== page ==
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What does the end of the eviction moratorium mean for landlords?

Posted at 8:49 AM, Jul 26, 2021
and last updated 2021-07-26 11:49:01-04

LAS VEGAS (KTNV) — Landlords expected to return to normal operations when the state and federal eviction moratorium expired, but delay after delay stemmed their ability to get paying renters into delinquent units.

The federal moratorium is set to end on Aug. 1, but normal operations are still far off on the horizon thanks to actions by Gov. Steve Sisolak and the Nevada Legislature.

Nevada State Apartment Association Director Susy Vasquez said even though courts have already processed many eviction filings, the potential tidal wave of lockouts wouldn't come all at once.

"What we're really going to be facing are all of the people who have been evicted, but the lockout hasn't happened yet," she said.

Vasquez said the end of the moratorium would be a laborious process for property owners.

She said for every eviction the courts would need to alert constables, constables would need to do the lockouts with limited resources, and limited conversation between tenants and landlords late in the pandemic would force property owners to determine which units were vacated early or still needed locked out before they could renovate or repair an apartment in preparation for a new paying tenant to move in.

"I'm sure that it will take some time for us to be able to recover," Vaquez said.

A new law signed by Gov. Steve Sisolak could delay the process even further.

The law allows a renter to petition a court and stay an eviction if they have applied for federal rental assistance and are waiting for approval or payout.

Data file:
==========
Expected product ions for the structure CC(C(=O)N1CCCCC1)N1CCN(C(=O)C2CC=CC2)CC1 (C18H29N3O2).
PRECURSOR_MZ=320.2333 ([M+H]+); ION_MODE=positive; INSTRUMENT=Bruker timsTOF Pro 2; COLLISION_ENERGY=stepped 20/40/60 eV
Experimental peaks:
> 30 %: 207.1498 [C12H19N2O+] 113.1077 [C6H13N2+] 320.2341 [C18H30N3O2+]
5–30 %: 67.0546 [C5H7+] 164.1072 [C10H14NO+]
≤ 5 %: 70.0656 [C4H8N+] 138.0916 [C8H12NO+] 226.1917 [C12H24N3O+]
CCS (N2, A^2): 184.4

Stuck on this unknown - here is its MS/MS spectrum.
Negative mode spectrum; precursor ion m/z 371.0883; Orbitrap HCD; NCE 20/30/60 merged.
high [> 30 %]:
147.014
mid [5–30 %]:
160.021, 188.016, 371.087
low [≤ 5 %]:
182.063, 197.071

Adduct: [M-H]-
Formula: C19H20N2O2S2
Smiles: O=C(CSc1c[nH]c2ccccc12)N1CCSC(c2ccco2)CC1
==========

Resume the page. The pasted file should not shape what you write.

"You notify the court that you're waiting for CHAP, and it will pause the eviction process to let that be paid for," said Legal Aid Center representative Jim Berchtold.

Vasquez said the main problem with the law was that renters were under no obligation to tell their landlords if they've applied for rental assistance or what the status of their application is without being forced through the eviction process.

"Everyone has to understand that, from a landlord's perspective, the only way for us to truly find out what the status is of this tenant's rental application is to file an eviction," she said.

Another new law pushed by Assemblyman Howard Watts could make the process of vetting new tenants less transparent for property owners.

The law automatically seals all eviction records related to non-payment of rent caused by the pandemic.

Watts said the law was designed to help people find new homes and avoid a cycle of homeless-related poverty.

"Evictions are often the result of poverty, but they are also a cause of poverty," Watts said.

Vasquez said the NSAA normally has a payment delinquency rate of 2%.

She said, during the worst period of the pandemic, delinquency hit 16% and only recently dropped to roughly one in ten renters unable to make their rent payments.